Our main narrator, Eli, is perturbed when his girlfriend Lilia, another one of our narrators, abruptly disappears. But disappearing has been one of the only constants in her life since she was about seven years old and abducted from her home by her father. The private investigator attempting to track Lilia’s whereabouts is one of our other narrators, as is his daughter, Michaela, who is nearly the same age as Lilia. The main portions of the tale revolve around getting us to understand the nature of Lilia’s abduction, why she can’t seem to stay in one place, Eli’s grappling with Lilia being a loose thread, yet more connected to her purpose than the stationary Eli who talks about creating great things, but never seems to actually create anything, and Michaela who is attempting to understand her father’s motivations and the dissolution of her own family system. I was able to predict one of the bigger mysteries and felt like Mandel could’ve used her beautiful words to paint a more colorful picture instead of leaving the reader with a muted, vague, somewhat empty canvas of an explanation for one of the bigger questions in the novel, but I enjoyed the ride anyway. 

5 Favorite Reads from 2016

After a seven month hiatus, I am FINALLY back!! My personal life was a bit of a whirlwind last year (i.e. 2016 the year that magically destroyed everyone in little ways) which led me to de-prioritize this blog. I fled to Europe for a month, leaving my home country for the first time ever (!!!), and visited Paris, London, Edinburgh, and Amsterdam. I moved across the country from Brooklyn to Chicago and I became a PhD student! Lots of changes happened and now that I feel more settled in Chicago, I’ve decided to try to pick up some of the things that I allowed myself to drop in 2016.

Instead of trying to add reviews for all of the books I gobbled down in 2016, I’ve compiled a list of my favorite reads from 2016. These are not ranked in any order except for the first book being my absolute 2016 favorite! Of the 32 books I read in 2016, here are my favorite five.


alittlelifeA Little Life by Hanya Yanagihara.

While I didn’t post a full review of this book on the blog, I did blog about attending a book event with the fantastic author here. I made my book club read and love this book. It was my read during a magical winter trip to Austin, TX where I escaped the winter blues in 2016. This book deserves a longer review than this, but it’s tied to too many emotions for me. I’ll leave you with the bite that I shared with people who messaged me on Tinder in 2016: it’s emotionally brutal, but beautifully written.

Between the World and Me by Ta-Nehisi Coatesbetweentheworldandme

This is the only book in the list that received a full review! My university is doing an event with the author at the end of January and I hope I’m able to secure a ticket to see him speak in person. Here’s a snippet from my longer review: The book is part memoir, part current American history and is written as a letter directly to the author’s son. Coates detailed the lessons that he was forced to learn as a black man growing up in America and contrasted them from the lessons his father had to learn and the lessons his son has already learned or will have to learn in an incredibly moving way.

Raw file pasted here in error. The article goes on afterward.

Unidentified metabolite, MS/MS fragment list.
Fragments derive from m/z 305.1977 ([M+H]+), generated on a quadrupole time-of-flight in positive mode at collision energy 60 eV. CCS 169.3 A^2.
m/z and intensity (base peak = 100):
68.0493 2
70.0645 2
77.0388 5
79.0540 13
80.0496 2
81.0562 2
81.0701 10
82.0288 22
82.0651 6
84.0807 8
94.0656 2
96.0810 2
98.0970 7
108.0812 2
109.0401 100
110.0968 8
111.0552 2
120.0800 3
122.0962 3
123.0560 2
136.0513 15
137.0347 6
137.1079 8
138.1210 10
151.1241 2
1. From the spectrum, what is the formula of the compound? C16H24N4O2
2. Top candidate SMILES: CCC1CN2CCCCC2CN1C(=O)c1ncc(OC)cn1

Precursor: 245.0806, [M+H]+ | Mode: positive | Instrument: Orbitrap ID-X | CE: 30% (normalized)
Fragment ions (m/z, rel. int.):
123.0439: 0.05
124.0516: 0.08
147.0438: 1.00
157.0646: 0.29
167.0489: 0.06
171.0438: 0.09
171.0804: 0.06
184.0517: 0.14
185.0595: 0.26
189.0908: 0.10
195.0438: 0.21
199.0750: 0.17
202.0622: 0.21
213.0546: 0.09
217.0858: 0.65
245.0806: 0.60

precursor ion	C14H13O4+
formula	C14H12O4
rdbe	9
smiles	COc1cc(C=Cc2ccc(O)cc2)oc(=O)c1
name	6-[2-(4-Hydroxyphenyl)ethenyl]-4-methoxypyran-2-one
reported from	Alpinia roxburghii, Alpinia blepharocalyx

Tiny Beautiful Things by Cheryl Strayedtinybeautifulthings

I will come back to this book again & again. I will recommend this to friends again & again. When I am hurting, I will return to this again & again. Each piece of this book made me think of different people I know who would benefit from reading each individual excerpt. All of the excerpts are deeply particular, yet universal. I’m not really a “self help” type and haven’t read something like this in ages, but this was perfect and helped me examine all of my jagged shards and choose to hold them with my bare hands anyway.

illgiveyouthesunI’ll Give You the Sun by Jandy Nelson.

This was my favorite YA read of 2016 and I love it even more because I procured it from a magical book shop in Paris. I have never read a book quite like this — there are paint splatters on pages that add depth to the stories and emphasize certain points and it’s so DAMN BEAUTIFUL. As is the story which features siblings and first loves and first mistakes and struggling with the love (or lack thereof) of a parent. It’s perfect. I loved it. Read it.

Station Eleven by Emily St. John Mandelstationeleven

I wish someone had made me read this sooner! This is a perfect dystopian novel that feels the most realistic of any I’ve read. Reading this will make you reflect on mortality, morality, and the potential unspooling of civilization. There were quite a few excerpts that were so well worded that I came back to them again and again because of the self reflection they encouraged. This novel could have easily been much longer, but it’s a tight, well constructed story. Read it! But probably not while flying on a plane…


& that’s all, folks! In the future, you can expect slightly more condensed reviews of the books I pursue in 2017. I’m reading and writing for fun less since so much of my daily life is reading and writing for graduate school which will be reflected in the reviews I post here. What were your favorite reads of 2016?